The Meaning of Grace

I’ve been thinking about the meaning of Grace. I like to capitalize the word when using it regarding an experience coming from God. It’s my way of honoring it, as recognizing it as something sacred.

The dictionary doesn’t quite do it justice – “unmerited divine assistance, a state of sanctification enjoyed through divine assistance, mercy, pardon, privilege.”

To me, Grace is the sense of calmness or peace that comes to me during moments of crisis. Once I was on a ship, sleeping soundly in the middle of the Caribbean. In the early hours of the morning, I woke to a succession of horn blasts. Jumping out of bed in a panic, I had a vague understanding of what the sound met since three days earlier; I had been forced to participate in a lifeboat drill. At the time, it had been a frivolous rite of passage for all sea travelers best done with an umbrella drink in hand.

Now as I calculated how many blasts I had heard and what it meant, the captain’s voice calmly answered. All passengers and crew were to report to their assigned muster stations immediately. There was a significant fire burning on board, and we were to follow emergency procedures. My husband opened the veranda door and pointed to live embers like tiny fireflies, landing on our plastic patio furniture.

I thought to myself, fire at sea. Holy crap this is bad! But when I opened the hallway door and saw my three kids pop their heads out of their interior room, I felt a wave a calm settle on my shoulders. Despite the distinct smell of smoke in the air and the sounds of panicked passengers shouting for loved ones, I felt no fear. I calmly told the kids to get their life jackets. I did the same, but only after slipping some clothes on along with my contacts. If I was going in a lifeboat, I wanted to be able to see what I was doing, and I wanted to be warm. It was like moving in slow motion, I knew all would be well, and I just had to follow directions.

We ascended the stairs with hundreds of fellow travelers and found our muster station. Lifeboats were prepared to lower. Crew members ran in and out, some blackened with soot. We participated in countless roll calls and wondered about the names repeated many times over with no response. Were these people lost, or worse, injured? Were they incapable of following directions? Who knew? What I did know, was there was absolutely no reason to panic.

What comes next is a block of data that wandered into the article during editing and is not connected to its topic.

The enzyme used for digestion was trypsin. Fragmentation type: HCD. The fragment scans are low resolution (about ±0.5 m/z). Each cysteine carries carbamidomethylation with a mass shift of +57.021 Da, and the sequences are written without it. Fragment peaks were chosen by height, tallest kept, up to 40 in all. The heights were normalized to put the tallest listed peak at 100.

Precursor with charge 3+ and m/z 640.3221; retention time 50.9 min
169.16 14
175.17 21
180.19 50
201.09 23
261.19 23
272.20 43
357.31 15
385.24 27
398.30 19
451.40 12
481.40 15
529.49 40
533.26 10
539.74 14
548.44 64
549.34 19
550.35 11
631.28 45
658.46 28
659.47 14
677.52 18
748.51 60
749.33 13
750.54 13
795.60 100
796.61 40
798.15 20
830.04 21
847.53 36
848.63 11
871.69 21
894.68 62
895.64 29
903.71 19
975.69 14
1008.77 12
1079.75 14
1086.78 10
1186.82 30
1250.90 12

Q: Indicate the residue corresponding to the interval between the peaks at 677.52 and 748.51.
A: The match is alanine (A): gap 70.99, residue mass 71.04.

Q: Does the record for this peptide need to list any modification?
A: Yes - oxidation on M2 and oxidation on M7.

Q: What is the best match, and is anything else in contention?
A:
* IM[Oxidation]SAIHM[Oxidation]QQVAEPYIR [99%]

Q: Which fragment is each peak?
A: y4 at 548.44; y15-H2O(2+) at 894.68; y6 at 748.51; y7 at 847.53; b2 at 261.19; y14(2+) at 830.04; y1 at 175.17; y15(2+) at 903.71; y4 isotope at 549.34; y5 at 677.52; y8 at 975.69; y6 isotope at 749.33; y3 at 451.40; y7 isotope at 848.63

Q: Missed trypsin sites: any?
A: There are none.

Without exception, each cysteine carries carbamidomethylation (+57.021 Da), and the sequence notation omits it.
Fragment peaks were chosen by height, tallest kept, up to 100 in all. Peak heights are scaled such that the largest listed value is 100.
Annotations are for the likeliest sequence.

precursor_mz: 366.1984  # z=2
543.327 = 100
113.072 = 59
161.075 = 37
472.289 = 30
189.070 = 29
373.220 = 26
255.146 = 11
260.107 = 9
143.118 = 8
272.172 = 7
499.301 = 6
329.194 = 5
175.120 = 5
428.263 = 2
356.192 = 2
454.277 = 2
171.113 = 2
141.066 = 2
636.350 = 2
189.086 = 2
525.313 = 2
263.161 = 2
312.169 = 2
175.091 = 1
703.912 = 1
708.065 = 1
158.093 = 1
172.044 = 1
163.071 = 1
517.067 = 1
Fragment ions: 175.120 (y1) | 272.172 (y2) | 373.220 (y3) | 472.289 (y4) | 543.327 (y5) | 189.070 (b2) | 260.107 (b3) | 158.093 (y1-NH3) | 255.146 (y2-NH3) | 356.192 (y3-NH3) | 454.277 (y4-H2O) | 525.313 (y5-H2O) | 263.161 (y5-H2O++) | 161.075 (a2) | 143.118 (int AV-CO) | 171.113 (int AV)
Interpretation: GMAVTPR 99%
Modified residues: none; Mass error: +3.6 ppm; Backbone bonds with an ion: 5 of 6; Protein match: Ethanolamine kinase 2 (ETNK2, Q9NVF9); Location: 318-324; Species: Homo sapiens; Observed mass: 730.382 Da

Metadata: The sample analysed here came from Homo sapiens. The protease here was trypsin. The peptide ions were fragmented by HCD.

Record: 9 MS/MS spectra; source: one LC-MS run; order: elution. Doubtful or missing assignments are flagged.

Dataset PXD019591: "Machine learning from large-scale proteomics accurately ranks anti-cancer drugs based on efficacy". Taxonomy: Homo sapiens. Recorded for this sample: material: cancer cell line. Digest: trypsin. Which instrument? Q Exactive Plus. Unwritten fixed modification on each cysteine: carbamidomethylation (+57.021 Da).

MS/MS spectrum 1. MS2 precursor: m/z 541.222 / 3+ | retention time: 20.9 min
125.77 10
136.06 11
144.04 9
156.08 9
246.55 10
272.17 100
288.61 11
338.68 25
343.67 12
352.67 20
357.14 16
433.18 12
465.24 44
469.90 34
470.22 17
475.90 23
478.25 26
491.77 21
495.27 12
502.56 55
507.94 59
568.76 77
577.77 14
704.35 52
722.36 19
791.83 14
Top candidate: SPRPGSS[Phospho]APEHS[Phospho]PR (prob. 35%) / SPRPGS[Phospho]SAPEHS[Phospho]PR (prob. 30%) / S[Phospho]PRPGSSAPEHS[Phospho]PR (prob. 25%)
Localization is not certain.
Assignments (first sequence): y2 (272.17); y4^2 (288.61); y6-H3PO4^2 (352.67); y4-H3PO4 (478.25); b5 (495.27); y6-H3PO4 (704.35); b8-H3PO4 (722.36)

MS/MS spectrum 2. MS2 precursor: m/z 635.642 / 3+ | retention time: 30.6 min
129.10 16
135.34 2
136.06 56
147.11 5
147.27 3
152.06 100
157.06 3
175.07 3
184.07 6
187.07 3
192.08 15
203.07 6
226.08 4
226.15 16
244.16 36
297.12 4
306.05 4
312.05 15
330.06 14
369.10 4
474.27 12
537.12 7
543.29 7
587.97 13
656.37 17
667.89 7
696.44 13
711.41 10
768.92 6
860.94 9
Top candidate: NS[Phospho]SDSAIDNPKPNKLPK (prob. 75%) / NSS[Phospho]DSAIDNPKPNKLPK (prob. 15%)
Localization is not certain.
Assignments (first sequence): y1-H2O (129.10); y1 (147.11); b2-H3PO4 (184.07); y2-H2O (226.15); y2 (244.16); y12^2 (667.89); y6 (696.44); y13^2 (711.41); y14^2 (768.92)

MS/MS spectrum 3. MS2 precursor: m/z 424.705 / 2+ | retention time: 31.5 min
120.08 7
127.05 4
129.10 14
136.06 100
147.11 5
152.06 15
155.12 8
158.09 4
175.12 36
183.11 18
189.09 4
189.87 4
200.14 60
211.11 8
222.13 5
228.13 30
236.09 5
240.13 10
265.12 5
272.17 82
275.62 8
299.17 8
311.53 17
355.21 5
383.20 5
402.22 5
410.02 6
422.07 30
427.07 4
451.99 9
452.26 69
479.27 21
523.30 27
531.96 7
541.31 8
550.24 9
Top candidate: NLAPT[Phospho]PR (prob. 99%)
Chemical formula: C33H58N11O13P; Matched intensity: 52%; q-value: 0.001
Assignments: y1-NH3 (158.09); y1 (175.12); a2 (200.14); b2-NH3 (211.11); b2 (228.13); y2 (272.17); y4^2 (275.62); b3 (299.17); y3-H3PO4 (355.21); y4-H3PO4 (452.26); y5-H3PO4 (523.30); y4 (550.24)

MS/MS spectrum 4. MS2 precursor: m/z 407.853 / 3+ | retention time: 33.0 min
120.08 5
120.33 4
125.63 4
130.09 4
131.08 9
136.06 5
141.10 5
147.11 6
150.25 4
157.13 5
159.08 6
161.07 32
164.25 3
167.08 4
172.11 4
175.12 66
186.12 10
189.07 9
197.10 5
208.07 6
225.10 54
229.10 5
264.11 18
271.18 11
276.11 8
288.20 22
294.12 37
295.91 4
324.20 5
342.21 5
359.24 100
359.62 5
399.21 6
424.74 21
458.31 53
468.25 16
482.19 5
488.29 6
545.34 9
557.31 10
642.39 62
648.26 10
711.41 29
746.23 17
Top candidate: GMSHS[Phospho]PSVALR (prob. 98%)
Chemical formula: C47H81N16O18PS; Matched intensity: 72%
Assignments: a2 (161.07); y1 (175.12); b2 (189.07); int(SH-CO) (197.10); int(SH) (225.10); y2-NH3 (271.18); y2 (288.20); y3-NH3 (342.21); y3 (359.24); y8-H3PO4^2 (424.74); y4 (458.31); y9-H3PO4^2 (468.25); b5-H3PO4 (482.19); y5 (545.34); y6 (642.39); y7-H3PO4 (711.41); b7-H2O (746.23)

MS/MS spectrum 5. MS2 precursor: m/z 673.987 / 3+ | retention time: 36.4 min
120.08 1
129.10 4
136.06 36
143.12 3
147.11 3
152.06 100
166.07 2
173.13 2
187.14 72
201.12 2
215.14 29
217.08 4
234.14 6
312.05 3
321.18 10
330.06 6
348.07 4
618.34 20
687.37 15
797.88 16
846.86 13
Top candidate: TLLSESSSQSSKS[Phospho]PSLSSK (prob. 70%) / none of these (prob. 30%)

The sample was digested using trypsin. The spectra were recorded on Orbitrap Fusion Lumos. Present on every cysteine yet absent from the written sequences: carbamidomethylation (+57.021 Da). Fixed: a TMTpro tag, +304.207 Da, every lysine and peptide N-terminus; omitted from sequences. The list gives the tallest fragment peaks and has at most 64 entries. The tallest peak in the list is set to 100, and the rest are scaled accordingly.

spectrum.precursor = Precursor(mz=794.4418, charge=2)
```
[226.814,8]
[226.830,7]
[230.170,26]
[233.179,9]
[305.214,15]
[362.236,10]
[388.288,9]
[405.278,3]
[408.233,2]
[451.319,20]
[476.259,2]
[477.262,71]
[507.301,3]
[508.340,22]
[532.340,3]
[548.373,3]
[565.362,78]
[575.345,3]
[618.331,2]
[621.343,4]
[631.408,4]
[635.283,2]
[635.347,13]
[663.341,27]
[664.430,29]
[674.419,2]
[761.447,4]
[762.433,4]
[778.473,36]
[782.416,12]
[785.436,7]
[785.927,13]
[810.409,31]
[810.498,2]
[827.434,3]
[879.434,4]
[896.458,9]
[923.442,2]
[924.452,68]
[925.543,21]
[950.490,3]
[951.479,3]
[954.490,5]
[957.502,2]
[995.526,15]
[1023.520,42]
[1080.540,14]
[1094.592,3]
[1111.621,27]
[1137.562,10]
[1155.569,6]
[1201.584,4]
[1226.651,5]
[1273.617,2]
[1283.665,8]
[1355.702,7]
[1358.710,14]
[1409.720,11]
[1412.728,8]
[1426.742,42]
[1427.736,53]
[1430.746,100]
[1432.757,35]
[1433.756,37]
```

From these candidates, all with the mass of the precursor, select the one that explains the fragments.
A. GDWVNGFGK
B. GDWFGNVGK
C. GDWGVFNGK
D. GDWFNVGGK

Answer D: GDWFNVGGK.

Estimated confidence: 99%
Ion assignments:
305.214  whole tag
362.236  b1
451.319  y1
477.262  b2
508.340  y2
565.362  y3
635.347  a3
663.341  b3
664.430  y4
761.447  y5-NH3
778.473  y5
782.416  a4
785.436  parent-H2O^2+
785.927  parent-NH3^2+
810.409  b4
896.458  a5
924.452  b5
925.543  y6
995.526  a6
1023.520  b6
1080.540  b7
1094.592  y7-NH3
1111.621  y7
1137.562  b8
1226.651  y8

Eight hours later, the fire which had destroyed several floors in the center of the ship was as last contained. The coast guard escorted us to safety, and we were sent home early from our seven-day vacation. One person did lose his life, and several were injured. I tell this story, not to freak anybody out about travel at sea, but because it’s the first time I could palpably feel that sense of calm coming, not from within, but from an unseen force beyond myself.

When I recounted the story to a friend, she told me what I had experienced was Grace.

Not being particularly religious, I didn’t have a name for it, but Grace felt right.

Since then I’ve had several instances when crisis surrounds me, and something overrides my natural instinct to run screaming from my circumstances and instead fills me with strength like a steel rod in my spine. Not every time has a happy ending, but strength and peace come.

Most people can think of a time when they felt this peace, this strength, this sense of calm. The challenge is to recognize Grace when no fires are burning. Grace is available to us, not just in moments of crisis, but all of the time, provided we are not too thick-headed to recognize it.

I asked another friend about the meaning of Grace, curious to hear his Muslim perspective.